Uncovered is a document of radical honesty, following an emotional year and bad relationships. The cover features a figure levitating. In her own words: “It’s not about rising and it’s not about falling.” Techno is not the genre you’d associate with cathartic “breakup albums” but Zamilska is not one to hold her cards close to her chest, making music that is both vulnerable and brutal. The brevity of the lyrics makes the vocals stand out against the thumping beat. Words surface momentarily then melt into the roaring distortion. “Love”, “Hate” are the first words we hear on the record. It’s also no coincidence, she wraps up the final track on the album with the line “You and I/ Look at what we’ve done”. The effect is penetrating because you know it speaks to something bigger happening in the world.
“We have a right-wing, populist party ruling our country. In many ways, it’s a really bad time in Poland. Earlier this year, Białystok held its first-ever LGBTQ march for equality, and people were attacked. We are not talking about intolerance. We are talking about brutal assaults. There are a lot of people who feel endangered in Poland.” With parliamentary elections coming up in October, the ruling Law and Justice party are now intensifying anti-LGBTQ rhetoric. As a musician, Zamilska feels a certain responsibility to make a stand. “When you have a voice, you need to say something.”
How did she feel when she first heard her voice on the album? “My first thought was: what have I done? I was afraid. I was afraid to use words, to say something, to talk about something emotional,” she says.
After all, what drew her to punk and metal musicians all those years ago was their fearlessness of speaking their truth. “I think techno music is comparable to punk rock,” she says. It’s true that electronic music has always flirted with punk’s corrosive clags and carefree attitude but what Zamilska is talking about is community. “There’s something about it socially, politically. It lets people express their feelings.”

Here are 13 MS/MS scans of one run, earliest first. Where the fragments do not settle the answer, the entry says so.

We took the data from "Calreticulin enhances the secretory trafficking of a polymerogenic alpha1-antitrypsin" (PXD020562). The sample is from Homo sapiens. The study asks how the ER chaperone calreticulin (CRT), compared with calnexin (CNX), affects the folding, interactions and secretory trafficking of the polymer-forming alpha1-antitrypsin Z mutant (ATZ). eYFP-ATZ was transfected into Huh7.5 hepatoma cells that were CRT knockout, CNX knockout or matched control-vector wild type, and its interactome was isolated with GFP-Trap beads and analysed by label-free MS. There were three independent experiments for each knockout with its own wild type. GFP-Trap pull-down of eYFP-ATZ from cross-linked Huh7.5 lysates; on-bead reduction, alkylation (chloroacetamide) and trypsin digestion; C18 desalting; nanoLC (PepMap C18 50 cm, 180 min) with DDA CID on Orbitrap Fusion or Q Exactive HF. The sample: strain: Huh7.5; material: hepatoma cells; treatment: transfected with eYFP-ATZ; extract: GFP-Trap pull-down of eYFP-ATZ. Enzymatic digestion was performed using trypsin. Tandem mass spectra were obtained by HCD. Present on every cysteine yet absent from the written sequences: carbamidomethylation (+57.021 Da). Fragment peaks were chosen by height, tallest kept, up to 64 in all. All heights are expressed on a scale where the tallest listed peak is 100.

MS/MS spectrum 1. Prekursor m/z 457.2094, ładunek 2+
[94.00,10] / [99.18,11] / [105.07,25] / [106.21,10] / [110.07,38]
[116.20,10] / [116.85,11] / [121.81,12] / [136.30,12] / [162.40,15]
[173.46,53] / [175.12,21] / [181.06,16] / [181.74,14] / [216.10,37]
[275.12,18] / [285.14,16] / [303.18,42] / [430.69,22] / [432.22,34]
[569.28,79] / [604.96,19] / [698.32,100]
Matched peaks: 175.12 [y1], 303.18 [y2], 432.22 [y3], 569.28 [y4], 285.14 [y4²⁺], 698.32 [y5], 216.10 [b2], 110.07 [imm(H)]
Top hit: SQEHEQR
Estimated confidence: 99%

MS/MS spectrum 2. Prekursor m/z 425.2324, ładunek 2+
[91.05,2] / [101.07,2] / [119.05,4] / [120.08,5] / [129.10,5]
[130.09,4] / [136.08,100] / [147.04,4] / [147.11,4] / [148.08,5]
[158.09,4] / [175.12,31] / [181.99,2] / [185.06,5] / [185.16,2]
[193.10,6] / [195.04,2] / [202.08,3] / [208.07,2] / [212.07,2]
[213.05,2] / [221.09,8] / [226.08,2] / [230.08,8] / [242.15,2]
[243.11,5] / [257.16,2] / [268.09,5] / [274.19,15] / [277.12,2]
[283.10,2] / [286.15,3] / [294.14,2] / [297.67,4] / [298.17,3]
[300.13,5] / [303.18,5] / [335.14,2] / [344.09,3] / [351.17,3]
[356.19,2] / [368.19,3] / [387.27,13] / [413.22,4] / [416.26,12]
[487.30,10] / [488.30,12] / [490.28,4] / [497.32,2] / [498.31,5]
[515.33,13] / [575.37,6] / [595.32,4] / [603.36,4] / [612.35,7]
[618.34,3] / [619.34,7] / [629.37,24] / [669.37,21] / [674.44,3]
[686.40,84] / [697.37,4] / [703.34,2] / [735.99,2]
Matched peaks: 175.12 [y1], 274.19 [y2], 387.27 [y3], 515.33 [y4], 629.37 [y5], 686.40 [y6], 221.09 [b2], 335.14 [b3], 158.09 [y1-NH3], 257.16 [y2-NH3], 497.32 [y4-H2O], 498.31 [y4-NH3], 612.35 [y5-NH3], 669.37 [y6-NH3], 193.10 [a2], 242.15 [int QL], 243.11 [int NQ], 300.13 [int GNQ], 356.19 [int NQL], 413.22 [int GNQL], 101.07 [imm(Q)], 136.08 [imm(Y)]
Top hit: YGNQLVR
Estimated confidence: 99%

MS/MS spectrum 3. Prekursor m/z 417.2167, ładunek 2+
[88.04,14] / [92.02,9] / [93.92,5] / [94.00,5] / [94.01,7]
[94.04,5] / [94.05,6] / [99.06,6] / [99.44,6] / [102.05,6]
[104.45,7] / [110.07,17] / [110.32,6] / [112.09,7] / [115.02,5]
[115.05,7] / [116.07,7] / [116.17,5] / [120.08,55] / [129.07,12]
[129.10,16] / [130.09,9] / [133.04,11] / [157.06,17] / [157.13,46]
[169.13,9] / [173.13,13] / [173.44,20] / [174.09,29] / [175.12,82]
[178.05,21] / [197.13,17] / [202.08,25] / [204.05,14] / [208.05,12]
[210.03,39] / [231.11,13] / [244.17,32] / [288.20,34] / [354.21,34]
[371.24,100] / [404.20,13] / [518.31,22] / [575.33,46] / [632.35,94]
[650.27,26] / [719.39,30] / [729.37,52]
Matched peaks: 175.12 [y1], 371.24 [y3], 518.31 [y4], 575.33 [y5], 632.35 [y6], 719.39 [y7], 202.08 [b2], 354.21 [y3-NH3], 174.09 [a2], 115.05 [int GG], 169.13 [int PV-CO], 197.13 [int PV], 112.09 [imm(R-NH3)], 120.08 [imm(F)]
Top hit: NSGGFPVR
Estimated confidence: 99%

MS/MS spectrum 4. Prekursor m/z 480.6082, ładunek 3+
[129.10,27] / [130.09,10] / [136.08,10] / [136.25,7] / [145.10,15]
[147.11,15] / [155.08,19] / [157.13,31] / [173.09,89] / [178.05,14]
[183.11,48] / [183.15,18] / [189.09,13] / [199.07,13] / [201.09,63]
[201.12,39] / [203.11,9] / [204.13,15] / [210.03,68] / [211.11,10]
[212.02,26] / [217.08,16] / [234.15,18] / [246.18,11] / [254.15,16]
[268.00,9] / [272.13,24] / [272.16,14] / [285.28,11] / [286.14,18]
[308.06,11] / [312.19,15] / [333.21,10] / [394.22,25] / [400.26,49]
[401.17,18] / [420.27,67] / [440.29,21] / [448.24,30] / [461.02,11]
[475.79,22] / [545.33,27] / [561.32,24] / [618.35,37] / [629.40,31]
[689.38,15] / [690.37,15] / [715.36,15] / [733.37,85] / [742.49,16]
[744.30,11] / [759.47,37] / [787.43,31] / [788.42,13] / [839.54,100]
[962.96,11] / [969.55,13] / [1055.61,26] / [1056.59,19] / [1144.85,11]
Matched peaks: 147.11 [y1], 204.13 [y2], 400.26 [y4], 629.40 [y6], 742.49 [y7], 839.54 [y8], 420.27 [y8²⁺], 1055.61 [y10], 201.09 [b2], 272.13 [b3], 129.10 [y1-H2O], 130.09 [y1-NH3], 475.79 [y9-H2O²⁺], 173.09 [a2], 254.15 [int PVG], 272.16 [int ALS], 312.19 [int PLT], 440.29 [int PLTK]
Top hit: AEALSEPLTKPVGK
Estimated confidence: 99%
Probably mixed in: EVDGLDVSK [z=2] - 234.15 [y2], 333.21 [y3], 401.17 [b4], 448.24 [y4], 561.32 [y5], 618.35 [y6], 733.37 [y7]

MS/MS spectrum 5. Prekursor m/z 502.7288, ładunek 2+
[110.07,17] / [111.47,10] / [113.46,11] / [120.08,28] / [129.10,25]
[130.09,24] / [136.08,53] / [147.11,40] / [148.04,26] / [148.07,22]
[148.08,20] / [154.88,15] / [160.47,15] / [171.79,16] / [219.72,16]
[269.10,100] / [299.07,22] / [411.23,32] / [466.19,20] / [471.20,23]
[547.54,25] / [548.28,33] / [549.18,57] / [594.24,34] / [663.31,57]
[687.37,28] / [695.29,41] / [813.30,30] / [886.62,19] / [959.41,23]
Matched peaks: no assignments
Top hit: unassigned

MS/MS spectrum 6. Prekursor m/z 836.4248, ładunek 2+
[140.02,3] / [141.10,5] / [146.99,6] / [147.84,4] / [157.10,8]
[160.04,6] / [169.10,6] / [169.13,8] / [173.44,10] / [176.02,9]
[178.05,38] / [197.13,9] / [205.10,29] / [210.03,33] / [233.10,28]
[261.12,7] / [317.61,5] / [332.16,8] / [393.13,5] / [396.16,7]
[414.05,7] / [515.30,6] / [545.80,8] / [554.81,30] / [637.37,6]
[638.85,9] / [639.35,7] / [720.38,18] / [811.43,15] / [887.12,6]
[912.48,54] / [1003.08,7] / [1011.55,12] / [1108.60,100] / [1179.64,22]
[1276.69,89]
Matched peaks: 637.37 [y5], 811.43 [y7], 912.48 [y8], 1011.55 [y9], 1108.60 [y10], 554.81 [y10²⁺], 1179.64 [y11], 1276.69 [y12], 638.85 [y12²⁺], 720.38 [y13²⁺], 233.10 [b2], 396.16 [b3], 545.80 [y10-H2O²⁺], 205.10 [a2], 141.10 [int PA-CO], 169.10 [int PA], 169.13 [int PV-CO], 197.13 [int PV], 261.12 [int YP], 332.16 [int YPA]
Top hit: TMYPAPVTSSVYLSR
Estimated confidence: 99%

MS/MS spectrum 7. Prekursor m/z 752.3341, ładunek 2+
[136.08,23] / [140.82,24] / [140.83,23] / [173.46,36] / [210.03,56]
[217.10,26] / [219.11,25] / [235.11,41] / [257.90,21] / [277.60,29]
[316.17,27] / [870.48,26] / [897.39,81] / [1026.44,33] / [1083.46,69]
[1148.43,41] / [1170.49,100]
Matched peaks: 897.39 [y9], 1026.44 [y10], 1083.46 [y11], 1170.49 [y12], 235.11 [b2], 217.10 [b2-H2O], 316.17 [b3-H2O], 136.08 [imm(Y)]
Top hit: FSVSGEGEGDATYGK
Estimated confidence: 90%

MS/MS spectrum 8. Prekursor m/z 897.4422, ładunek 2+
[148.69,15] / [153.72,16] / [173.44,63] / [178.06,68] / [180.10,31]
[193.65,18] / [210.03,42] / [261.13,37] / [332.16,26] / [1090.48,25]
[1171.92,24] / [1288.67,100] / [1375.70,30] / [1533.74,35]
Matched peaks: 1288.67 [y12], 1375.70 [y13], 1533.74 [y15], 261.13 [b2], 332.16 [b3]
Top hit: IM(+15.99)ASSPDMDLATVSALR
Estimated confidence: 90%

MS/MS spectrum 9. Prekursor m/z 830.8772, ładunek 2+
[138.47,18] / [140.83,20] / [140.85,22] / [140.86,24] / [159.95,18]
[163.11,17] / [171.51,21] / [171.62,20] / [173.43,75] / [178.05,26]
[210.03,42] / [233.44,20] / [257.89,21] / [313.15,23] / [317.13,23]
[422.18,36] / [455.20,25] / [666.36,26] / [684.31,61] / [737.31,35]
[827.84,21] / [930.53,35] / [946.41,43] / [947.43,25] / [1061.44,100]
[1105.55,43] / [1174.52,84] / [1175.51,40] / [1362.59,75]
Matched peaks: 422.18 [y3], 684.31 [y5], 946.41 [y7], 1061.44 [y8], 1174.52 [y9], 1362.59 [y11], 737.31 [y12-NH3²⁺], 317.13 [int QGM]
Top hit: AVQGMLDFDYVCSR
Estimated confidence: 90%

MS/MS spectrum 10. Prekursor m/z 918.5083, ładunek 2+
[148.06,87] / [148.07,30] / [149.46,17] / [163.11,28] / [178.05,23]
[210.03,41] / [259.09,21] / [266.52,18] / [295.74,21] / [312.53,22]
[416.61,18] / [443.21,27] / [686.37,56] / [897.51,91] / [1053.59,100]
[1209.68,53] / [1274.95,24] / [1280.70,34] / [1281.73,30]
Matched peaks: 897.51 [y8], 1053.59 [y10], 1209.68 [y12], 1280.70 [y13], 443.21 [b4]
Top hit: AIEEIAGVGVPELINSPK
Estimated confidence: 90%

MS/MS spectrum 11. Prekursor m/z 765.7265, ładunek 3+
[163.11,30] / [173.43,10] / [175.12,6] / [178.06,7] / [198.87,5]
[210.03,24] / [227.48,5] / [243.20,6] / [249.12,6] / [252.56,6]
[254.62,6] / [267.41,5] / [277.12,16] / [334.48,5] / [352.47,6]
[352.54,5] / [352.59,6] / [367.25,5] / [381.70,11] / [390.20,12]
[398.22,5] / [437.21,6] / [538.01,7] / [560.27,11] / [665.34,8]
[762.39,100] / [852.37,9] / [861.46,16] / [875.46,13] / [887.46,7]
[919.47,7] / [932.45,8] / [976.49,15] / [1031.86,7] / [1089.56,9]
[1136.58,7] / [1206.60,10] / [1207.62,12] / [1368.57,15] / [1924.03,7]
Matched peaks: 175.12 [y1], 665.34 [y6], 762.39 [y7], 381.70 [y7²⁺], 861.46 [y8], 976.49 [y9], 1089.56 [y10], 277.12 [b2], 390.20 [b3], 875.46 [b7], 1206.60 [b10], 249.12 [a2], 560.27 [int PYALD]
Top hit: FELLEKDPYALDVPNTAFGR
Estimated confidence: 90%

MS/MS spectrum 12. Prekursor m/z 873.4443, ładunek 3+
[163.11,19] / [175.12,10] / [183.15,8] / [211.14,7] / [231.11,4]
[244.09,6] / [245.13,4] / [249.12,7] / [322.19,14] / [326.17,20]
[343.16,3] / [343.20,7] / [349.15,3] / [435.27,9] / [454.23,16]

“This is something I miss,” she muses, staring into the quiet hustle and bustle of the street. I cannot quite make out what she sees but soon realise it’s the ease of Dalston on a Saturday morning: the openness and diversity. She mentions her excitement at seeing rainbow flags decorate neighbouring cafes and shops. Before the conversation sours with talk of Britain’s looming exit from the EU and other border tensions, she shares her dreams of seeing the world: “When I was a kid I knew I’d be travelling some day and learning about different cultures.”
Zamilska has never felt at home in a nightclub, but travelling has been an undeniable perk of the job. At home in Silesia, music was her bridge to other cultures; now she wants to travel only for music. Earlier this year she visited Gambia and Senegal to experiment and make field recordings. What left the biggest impression were the hours spent sitting and talking: “I’d like to play with local artists not only cities but smaller towns and villages.”
She’s woven samples of African, Indian and Arabic chants and song into all her hard-hitting electronic tracks. When she was given a two hour slot on Polish radio, her interests naturally pushed her towards playing music from Zambia, Nepal, and beyond. “I had a lot of CDs and records at home. I was playing tracks with only 15 views on YouTube. I discovered and met a lot of artists that I wouldn’t have heard of had I not worked in radio. It was very inspiring,” she says. At a time when public radio and TV is under the control of a right-wing government that views immigrants and other cultures with suspicion, she is grateful she was given the freedom “to do and play anything”.
Should producers challenge their audiences? “That’s the whole point,’’ says Zamilska: whether its her expansive radio shows or her fiery sets, music is an act of rebellion. “It’s my job to make you confused, to ignite a flame, to silence,” she says. “I never want anyone to know where I’m going next.”